Automated external defibrillators are simple to use and easy to maintain. Failing to maintain your AED can lead to disaster on the day it is needed. Plan to be successful! Universally, all AEDs need the following to be operational when an emergency occurs:
- The AED should be checked that it is physically in the proper location.
- The AED pads should be checked. The package should be sealed until ready for use, and it should be within its expiration date. If the pad package is open or the expiration date has passed, it should be replaced immediately.
- The battery should be checked. For most AEDs, there is an indicator light or symbol that indicates if the battery is o.k. or if it needs service. Know the battery check mechanism for your AED. If the battery is low, you should receive both visual and audible warnings many generate a “beep” like a smoke detector with a low battery.
- Most AEDs have a small pouch or packet of supplies you might need when using the AED. This pouch may include a face mask for rescue breathing, a small towel, scissors, protective gloves, and a razor. Be sure this kit is ready for action.
The AED owner’s manual contains valuable information specific to checking and maintaining your AED—be sure to read and follow the instructions. AEDs are very reliable devices and problems are very rare, but they can happen. Your owner’s manual is also a valuable resource for correcting problems with your AED.
It is helpful to have a documented, periodic check of the AED. Your AED may have come with a checklist for a weekly or monthly check.
Finally, an action plan can help your emergency run smoothly. If your organization has one, review and practice it periodically. If not, draft a plan for your company.
via Maintaining Your AED – Project Heart Restart – The Christ Hospital.
Here are five facts about AEDs and CPR :
1. CPR will not restart a heart. Instead, it manually pumps blood through the heart and enables oxygen to reach the brain. This is absolutely vital for someone experiencing cardiac arrest. According to the America Heart Association, if CPR is administered immediately, it doubles or even triples the victim’s rate of survival.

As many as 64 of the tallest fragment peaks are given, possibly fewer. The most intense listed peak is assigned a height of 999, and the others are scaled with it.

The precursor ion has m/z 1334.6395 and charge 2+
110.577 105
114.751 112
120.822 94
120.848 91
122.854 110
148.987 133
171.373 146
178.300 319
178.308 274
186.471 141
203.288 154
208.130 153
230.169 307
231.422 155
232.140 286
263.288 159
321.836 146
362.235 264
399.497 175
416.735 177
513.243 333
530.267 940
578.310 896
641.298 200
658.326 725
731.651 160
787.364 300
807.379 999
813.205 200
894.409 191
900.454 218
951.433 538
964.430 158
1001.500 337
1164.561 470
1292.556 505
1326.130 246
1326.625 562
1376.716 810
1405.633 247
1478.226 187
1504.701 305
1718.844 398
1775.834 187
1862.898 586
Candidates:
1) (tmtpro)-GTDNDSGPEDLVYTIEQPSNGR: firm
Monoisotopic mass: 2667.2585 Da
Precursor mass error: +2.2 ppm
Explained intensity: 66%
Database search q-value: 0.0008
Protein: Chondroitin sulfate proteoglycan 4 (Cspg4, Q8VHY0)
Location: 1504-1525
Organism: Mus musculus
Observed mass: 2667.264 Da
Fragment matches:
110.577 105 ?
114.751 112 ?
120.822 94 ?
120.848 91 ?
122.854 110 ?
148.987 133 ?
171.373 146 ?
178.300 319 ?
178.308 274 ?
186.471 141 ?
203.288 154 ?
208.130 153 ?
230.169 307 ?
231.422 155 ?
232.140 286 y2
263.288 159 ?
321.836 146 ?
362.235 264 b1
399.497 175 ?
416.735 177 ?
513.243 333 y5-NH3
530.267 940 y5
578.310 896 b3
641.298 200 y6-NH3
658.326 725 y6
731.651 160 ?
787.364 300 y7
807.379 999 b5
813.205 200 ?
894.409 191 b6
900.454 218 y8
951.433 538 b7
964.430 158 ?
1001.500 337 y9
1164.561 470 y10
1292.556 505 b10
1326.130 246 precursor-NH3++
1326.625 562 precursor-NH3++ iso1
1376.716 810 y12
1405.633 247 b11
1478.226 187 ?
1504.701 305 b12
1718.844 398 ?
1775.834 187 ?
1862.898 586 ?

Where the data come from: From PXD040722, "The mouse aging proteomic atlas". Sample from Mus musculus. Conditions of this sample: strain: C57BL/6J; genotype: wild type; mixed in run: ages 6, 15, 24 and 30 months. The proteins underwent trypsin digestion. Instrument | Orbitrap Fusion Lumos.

2. CPR is hard work. Pushing hard on the victim’s chest (at a depth of about 2 inches) at a rate of 100 compressions per minute can quickly become exhausting. If another person is available to help give CPR, you should switch out every 2 minutes.
3. Both CPR and AEDs are safe. It’s unlikely you’ll hurt someone by performing CPR. And because CPR is so critical in the first minutes someone experiences cardiac arrest, you should administer this life-saving action even if you’re not absolutely sure whether the victim is breathing or has a heartbeat. Good Samaritan laws also should protect you even if an unlikely injury does occur.
4.An AED will administer a shock for two types of abnormal heart rhythms: ventricular tachycardia and ventricular fibrillation. These are fatal arrhythmias. While they have a high likelihood of being corrected by an AED, they also may recur, which is why it’s important to leave an AED on (while continuing to administer CPR) until emergencies services arrive.
5. AEDs are so easy a third-grader can use one – literally. According to an expert, when third graders were presented with AEDs and asked to use them, they were able to do so correctly. An AED will talk you through each step and determine whether or not a shock is needed. It’s that easy.
via Life Saver: 5 Facts about CPR and AEDs | EHS Today | Health content from EHS Today.
Reasons for AEDs in the workplace
- Workers may suffer sudden cardiac arrest while on the job.
- Onsite AEDs save precious treatment time, and can improve survival odds because they can be used before emergency medical service (EMS) personnel arrive.
- A heart rhythm in ventricular fibrillation may only be restored to normal by an electric shock.
- The AED is compact, lightweight, portable, battery operated, safe, and easy to use.
via Saving Sudden Cardiac Arrest Victims in the Workplace.
Approximately 890 deaths from coronary heart disease occur outside of the hospital or emergency room every day. Most of these deaths are due to the sudden loss of heart function or sudden cardiac death.1 In 2001 and 2002, there were 6628 workplace fatalities reported to OSHA; 1216 from heart attack, 354 from electric shock, and 267 from asphyxia. A number of these victims, up to 60 percent, might have been saved if automated external defibrillators (AEDs) were immediately available. Chances of survival from sudden cardiac death diminish by 7 – 10 percent for each minute without immediate CPR or defibrillation. After 10 minutes, resuscitation rarely succeeds. An AED is an electronic device designed to deliver an electric shock to a victim of sudden cardiac arrest. Ventricular fibrillation may be restored to normal rhythm up to 60 percent of the time if treated promptly with an AED, a procedure called defibrillation.
via Safety and Health Topics | Automated External Defibrillators (AEDs).
Sudden cardiac arrest is one of the leading causes of death in the U.S. Over 350,000 people will suffer from sudden cardiac arrest this year . It can happen to anyone, anytime, anywhere and at any age. An AED is the only effective treatment for restoring a regular heart rhythm during sudden cardiac arrest and is an easy to operate tool for someone with no medical background.
Time is of the essence:
- The average response time for first responders once 911 is called is 8-12 minutes.
- For each minute defibrillation is delayed, the chance of survival is reduced approximately 10%.
via Learn about Automated Defibrillators | American Red Cross | AED.